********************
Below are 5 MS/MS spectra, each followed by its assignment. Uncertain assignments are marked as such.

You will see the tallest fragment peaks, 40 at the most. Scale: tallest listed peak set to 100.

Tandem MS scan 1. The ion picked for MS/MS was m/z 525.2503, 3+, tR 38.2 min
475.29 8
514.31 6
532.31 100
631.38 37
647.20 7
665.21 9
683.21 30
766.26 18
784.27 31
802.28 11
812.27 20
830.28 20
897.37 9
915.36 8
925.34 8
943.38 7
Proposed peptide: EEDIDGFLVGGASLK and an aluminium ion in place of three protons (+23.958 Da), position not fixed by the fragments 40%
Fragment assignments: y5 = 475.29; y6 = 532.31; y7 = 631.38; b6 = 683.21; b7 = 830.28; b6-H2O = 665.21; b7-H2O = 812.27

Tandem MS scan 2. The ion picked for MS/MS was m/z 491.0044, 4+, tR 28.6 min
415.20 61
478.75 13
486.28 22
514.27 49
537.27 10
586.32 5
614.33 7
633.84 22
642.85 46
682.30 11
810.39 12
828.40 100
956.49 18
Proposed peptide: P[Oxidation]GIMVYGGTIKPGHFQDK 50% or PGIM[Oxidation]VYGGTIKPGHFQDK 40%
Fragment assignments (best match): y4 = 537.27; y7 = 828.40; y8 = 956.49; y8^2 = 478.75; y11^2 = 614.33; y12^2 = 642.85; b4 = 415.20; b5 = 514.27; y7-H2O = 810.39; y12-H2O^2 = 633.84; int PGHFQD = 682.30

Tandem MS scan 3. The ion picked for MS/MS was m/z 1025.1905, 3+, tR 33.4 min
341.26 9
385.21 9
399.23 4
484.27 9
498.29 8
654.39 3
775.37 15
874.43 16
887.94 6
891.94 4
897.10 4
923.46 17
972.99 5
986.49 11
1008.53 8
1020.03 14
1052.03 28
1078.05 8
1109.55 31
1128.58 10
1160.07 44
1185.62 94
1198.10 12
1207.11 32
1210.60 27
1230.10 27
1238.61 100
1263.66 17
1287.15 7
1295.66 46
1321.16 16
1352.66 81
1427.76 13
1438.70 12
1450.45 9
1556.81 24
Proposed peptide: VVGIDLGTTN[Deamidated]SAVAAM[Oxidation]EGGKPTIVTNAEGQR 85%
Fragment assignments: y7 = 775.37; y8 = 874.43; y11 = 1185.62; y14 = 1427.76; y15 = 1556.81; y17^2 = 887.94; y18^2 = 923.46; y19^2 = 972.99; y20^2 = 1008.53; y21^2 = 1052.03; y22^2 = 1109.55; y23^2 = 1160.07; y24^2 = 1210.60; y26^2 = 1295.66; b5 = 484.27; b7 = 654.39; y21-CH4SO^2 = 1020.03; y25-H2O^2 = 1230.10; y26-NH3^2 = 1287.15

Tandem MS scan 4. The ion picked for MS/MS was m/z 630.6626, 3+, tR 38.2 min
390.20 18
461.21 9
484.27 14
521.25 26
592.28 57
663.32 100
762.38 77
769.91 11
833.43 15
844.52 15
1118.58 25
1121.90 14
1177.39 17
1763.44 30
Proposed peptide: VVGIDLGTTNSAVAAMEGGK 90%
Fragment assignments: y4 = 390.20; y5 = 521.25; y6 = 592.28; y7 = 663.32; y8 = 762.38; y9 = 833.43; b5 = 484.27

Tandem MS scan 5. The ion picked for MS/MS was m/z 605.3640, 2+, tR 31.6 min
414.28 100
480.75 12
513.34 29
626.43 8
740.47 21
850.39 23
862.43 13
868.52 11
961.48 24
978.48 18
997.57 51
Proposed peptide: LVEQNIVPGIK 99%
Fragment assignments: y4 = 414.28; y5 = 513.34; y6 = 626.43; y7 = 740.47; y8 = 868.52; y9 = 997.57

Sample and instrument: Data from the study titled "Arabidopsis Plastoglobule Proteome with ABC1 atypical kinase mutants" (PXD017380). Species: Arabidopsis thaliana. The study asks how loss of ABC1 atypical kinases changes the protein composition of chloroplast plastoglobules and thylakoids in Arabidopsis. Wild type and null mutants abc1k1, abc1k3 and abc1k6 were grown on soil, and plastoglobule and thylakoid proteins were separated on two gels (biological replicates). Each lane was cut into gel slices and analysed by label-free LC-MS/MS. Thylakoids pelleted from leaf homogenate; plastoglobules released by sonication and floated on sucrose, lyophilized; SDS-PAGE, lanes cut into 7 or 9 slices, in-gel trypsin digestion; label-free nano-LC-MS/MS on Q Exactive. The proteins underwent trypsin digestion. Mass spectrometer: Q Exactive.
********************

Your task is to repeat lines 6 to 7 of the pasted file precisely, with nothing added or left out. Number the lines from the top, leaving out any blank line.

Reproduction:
532.31 100
631.38 37